Last modified April 4, 2023

Clusters over multiple availability zones

Platform support
  • GA
  • GA


With Giant Swarm on AWS and Azure you can easily launch clusters with worker nodes spread across multiple availability zones (AZ). This will lower the risk that your cluster will become unavailable due to an incident in a particular AWS or Azure data center.

On AWS, starting with workload cluster release 11.4.0 , control plane nodes of a cluster are spread over different availability zones by default, for high availability of the Kubernetes API. You can choose to run only a single control plane node. Read High-availability Kubernetes control plane for more information.

What availability zones are good for

Both AWS and Azure support AZ within their regions. These zones still have good interconnectivity but are separated from each other to isolate failures within one zone from the others. As a result, it is more likely that one AZ goes down than the whole region. If your clusters are running within multiple AZ then Kubernetes can easily shift your workloads from one AZ to another.

Your cluster nodes have labels that indicate which availability zone they are running in. You can influence the scheduling of your pods via node affinity and/or inter-pod affinity or anti-affinity.

This enables use cases such as:

  • Running stateless services balanced over multiple AZ

  • Grouping certain services that communicate with each other often and make sure they always run together within the same availability zone.

  • Setup replication of your data across multiple AZ by keeping each instance of your StatefulSet in a different AZ.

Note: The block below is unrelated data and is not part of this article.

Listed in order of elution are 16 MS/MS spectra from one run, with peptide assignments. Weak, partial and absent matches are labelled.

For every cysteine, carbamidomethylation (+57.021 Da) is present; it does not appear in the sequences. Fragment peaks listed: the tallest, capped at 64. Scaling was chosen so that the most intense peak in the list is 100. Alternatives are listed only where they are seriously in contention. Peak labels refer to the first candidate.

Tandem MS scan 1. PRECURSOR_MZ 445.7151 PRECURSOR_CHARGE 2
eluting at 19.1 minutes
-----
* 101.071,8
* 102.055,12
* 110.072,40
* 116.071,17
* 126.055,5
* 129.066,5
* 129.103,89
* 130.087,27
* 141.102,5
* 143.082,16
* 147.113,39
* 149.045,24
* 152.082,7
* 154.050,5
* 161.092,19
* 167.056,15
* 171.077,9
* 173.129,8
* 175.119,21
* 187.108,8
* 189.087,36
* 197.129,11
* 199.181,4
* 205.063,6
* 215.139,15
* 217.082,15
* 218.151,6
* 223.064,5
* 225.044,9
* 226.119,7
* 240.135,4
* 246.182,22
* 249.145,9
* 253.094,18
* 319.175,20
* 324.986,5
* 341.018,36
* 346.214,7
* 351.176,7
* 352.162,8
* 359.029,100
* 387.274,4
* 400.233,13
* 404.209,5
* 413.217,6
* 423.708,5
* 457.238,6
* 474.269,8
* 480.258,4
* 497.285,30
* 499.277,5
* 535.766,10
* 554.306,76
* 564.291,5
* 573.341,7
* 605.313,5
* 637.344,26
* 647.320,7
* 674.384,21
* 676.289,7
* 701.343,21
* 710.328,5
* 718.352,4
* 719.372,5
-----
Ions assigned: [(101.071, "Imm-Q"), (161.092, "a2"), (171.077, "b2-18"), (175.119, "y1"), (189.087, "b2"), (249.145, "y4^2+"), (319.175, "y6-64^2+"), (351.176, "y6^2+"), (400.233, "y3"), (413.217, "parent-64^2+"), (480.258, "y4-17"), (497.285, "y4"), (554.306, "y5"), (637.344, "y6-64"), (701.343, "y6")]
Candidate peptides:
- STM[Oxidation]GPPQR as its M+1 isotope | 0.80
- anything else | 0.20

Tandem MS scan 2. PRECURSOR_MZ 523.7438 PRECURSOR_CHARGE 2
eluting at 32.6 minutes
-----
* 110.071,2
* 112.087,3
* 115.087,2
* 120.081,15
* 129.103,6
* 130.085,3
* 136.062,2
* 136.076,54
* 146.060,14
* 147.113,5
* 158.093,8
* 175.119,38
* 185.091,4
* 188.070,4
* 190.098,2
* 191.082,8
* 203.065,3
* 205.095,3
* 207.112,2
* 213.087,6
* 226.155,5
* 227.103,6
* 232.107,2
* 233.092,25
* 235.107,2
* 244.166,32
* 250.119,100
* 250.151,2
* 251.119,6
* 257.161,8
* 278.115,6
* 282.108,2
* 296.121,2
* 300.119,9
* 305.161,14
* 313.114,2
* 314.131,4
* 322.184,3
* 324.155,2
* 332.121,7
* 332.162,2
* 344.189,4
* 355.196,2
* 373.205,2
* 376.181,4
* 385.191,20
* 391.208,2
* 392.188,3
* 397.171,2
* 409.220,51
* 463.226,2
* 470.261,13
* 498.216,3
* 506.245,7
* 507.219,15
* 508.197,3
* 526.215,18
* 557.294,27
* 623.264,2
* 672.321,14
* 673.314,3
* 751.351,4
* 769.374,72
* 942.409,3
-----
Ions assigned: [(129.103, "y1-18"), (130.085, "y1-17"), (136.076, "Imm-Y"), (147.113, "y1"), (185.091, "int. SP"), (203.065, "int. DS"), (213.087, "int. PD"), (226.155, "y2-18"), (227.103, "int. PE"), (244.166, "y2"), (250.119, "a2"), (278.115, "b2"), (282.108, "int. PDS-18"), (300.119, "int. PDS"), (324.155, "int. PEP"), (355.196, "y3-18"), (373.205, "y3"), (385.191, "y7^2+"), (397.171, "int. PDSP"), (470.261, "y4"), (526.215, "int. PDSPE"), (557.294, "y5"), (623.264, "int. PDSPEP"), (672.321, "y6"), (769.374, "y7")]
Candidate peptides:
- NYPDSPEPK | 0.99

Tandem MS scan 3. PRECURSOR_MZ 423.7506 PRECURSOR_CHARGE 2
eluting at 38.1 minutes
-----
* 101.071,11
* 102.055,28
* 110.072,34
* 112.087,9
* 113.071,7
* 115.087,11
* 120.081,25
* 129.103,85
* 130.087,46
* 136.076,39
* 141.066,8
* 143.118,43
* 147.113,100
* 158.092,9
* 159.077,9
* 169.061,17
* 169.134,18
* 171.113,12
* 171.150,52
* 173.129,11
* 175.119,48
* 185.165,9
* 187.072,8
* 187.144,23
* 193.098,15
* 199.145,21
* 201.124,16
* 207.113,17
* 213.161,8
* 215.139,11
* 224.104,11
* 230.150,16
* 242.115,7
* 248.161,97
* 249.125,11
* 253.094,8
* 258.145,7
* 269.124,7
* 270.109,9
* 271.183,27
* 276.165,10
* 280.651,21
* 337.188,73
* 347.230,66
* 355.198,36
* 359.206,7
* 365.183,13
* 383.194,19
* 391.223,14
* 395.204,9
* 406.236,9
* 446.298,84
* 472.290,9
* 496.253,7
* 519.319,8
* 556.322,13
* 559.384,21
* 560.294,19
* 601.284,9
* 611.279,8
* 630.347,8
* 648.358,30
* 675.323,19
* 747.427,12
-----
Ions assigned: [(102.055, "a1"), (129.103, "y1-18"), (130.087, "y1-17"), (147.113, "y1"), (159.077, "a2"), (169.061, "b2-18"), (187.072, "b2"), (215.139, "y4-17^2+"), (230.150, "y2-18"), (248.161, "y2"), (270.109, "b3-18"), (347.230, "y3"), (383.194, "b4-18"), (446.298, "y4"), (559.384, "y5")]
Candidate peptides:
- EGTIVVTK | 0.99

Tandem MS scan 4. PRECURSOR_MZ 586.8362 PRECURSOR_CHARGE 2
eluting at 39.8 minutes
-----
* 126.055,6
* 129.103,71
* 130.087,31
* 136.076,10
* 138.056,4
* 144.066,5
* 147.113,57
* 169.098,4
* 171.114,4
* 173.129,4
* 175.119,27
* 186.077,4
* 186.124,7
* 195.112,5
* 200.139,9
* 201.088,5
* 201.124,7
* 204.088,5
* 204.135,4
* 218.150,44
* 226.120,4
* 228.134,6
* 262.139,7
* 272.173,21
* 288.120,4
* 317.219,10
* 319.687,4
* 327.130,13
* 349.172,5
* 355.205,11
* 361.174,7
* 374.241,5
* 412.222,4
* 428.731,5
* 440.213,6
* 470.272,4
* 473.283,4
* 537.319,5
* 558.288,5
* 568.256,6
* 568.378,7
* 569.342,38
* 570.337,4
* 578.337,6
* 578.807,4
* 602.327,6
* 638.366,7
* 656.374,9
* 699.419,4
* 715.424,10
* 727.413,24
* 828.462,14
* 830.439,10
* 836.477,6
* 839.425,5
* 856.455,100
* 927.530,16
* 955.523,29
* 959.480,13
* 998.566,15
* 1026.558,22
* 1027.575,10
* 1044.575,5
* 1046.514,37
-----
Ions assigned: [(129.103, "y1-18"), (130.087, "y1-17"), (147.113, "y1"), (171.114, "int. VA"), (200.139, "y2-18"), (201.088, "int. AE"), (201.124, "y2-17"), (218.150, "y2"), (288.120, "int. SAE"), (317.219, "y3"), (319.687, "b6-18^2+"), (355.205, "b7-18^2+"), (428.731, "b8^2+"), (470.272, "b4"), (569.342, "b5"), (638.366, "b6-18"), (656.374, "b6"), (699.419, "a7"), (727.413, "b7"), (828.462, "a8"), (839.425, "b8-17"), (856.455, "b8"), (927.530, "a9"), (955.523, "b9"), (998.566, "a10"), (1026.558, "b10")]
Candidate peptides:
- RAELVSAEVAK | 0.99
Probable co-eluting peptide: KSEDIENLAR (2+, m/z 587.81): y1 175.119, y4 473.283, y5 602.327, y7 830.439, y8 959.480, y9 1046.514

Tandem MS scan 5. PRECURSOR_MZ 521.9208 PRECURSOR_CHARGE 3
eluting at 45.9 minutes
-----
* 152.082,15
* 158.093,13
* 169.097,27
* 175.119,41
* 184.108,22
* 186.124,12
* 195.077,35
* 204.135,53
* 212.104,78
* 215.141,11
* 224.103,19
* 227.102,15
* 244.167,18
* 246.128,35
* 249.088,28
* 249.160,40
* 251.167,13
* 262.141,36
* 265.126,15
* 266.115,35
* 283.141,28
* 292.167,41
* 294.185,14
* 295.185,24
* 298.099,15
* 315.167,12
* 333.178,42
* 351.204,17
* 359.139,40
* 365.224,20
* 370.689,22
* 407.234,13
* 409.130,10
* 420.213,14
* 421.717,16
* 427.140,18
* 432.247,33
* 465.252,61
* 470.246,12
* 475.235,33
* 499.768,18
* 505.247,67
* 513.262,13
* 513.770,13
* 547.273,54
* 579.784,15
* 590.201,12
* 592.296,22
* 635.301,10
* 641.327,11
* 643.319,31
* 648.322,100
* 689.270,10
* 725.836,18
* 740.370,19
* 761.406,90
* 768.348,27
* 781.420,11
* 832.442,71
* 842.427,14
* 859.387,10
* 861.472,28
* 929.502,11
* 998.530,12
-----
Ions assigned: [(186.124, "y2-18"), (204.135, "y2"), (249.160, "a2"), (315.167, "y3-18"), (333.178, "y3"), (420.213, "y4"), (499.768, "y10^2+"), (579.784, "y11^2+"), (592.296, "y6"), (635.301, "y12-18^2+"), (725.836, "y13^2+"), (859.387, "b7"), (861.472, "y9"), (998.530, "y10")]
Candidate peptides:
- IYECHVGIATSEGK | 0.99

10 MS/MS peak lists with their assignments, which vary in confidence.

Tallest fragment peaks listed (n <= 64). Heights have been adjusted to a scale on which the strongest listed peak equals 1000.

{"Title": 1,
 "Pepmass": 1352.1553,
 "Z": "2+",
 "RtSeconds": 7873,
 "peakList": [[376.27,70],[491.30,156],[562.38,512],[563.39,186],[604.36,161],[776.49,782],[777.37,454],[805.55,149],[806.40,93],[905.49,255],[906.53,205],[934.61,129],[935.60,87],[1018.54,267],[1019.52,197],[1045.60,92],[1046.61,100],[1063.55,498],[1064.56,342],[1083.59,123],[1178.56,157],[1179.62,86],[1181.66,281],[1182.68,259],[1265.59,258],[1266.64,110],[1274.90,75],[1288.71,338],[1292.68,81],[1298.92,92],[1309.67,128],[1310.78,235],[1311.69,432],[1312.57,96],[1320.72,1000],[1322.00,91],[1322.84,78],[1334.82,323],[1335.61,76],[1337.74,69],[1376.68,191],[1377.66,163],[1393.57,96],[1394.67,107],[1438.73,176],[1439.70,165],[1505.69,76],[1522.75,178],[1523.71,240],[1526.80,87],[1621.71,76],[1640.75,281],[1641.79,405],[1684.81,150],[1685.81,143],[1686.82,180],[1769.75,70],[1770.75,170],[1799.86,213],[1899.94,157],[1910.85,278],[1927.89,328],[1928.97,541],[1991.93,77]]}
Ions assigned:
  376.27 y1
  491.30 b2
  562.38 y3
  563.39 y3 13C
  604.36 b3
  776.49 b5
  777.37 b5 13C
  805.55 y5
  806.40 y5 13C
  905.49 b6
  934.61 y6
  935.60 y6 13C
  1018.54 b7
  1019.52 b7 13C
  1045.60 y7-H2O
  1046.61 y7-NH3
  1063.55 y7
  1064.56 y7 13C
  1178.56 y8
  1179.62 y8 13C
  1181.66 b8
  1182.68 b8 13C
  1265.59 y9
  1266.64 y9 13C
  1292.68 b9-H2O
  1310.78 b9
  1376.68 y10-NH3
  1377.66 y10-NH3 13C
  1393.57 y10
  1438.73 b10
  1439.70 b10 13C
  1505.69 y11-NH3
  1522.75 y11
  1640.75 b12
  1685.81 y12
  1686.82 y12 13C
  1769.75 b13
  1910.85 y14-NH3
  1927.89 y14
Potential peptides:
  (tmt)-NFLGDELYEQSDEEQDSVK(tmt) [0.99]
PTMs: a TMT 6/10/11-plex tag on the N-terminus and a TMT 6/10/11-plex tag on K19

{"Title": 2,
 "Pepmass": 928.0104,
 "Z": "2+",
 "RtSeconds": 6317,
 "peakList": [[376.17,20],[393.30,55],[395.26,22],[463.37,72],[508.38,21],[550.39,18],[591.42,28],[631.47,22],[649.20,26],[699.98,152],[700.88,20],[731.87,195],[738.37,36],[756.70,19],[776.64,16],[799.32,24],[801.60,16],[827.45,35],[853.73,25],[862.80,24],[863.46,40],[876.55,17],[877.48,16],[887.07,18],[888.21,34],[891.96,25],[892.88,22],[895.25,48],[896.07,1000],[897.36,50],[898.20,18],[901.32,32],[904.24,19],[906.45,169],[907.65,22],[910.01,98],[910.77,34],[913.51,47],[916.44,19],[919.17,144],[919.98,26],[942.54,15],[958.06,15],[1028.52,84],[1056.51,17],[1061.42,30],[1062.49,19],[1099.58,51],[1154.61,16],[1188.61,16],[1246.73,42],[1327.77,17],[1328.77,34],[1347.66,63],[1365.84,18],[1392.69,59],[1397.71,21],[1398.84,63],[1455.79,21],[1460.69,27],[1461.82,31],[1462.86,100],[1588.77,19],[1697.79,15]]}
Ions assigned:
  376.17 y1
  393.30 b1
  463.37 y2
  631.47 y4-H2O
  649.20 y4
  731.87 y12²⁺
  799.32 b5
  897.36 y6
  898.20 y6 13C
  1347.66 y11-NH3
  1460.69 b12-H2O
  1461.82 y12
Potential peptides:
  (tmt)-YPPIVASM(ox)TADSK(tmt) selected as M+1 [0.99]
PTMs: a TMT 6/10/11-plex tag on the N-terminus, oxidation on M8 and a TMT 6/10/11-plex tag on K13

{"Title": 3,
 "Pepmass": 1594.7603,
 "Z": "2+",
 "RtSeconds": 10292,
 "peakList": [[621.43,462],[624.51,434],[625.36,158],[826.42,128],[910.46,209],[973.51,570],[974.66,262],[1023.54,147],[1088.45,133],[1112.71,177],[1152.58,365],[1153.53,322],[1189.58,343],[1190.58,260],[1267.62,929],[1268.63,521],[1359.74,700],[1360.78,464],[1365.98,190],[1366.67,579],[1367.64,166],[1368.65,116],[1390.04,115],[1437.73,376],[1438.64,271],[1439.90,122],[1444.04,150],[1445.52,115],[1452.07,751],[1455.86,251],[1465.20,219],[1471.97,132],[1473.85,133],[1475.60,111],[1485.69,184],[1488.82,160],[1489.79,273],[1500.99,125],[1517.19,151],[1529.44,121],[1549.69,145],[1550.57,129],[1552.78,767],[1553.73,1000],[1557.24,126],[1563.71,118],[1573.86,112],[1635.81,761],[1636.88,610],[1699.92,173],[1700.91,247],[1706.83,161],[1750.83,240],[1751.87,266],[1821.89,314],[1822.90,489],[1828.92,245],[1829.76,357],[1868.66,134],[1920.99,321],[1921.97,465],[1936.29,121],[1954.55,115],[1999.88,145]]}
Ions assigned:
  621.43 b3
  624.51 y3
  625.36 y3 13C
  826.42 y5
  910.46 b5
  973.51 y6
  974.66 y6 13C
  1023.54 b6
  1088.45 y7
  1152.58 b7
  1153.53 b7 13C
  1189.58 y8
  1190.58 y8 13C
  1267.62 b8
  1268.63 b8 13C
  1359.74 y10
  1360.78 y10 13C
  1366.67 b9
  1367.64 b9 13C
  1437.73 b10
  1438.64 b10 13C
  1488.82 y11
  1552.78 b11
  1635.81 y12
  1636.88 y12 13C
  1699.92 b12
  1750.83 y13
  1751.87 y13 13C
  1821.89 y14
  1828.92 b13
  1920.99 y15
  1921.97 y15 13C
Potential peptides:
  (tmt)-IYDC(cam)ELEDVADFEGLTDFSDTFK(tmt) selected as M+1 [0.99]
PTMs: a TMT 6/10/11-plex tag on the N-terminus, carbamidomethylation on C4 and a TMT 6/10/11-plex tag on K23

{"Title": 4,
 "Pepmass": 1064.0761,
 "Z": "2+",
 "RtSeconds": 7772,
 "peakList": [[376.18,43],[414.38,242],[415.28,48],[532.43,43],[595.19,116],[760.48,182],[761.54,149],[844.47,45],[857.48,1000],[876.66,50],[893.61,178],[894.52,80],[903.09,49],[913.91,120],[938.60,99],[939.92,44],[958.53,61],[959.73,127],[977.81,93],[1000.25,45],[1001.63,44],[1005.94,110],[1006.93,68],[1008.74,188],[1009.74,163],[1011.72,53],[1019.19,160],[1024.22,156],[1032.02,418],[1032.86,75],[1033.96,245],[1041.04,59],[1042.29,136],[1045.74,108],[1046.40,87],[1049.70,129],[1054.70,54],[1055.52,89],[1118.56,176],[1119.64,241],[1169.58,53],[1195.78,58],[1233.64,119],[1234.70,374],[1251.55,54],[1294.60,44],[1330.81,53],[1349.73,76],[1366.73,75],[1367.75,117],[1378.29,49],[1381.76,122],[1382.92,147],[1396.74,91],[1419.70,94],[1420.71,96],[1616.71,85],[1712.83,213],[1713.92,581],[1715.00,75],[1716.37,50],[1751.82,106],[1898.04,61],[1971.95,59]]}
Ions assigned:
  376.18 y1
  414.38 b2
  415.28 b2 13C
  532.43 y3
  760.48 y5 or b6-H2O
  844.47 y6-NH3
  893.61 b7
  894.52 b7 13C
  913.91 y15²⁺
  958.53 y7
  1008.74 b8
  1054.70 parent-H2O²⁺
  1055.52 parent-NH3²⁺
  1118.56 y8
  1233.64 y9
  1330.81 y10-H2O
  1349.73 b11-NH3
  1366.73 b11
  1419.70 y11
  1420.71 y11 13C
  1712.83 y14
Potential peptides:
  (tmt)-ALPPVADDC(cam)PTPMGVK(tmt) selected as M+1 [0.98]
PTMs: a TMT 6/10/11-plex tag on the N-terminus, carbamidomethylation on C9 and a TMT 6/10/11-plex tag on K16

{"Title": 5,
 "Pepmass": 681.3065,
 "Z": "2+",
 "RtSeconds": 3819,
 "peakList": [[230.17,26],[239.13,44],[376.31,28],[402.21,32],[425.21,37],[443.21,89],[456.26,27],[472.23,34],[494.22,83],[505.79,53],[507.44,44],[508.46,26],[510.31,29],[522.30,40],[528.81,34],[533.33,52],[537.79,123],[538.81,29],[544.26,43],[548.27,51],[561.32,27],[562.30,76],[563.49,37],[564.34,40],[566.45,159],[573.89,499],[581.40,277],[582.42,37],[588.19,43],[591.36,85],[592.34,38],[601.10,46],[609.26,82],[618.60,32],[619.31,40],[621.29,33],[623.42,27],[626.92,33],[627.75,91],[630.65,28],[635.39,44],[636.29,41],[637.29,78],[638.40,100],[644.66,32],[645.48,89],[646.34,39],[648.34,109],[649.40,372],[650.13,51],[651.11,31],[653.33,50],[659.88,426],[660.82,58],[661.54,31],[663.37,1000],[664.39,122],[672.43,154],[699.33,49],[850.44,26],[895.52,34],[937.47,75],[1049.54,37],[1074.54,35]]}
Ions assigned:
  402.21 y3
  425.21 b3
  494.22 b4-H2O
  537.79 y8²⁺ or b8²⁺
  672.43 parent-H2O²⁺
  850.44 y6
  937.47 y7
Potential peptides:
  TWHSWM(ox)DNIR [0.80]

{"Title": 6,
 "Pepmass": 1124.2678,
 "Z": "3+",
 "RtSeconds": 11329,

Details you should know about

  • On both AWS and Azure availability zones are randomized across accounts. There is no way to determine which AZ you are really in, based on the name. E.g. the zone eu-central-1a in the account of the cluster is not necessarily the same eu-central-1a in your account.

  • Availability zones get selected randomly by the Giant Swarm management cluster. You only need to specify the required number of availability zones.

  • Nodes will get distributed evenly across availability zones. There is currently no way to determine which or how many nodes should be started in a particular availability zone. But the nodes will have a label (or in Kubernetes before 1.17: that indicates which availability zone the node is running in.

  • Single availability zone clusters start in a random availability zone too. This is a means to minimize the risk of all your clusters becoming unavailable due to a failure in one particular AZ.

  • Standard volumes can not be moved across availability zones. You need to take this into account when designing for high availability. If the AZ with your volume goes down, there will be no way to reschedule the pod to another availability zone. You either need to create a new volume from a snapshot or you will have to replicate your data across AZ. On AWS, you can also consider using EFS as a storage provider to be able to access volumes from several availability zones.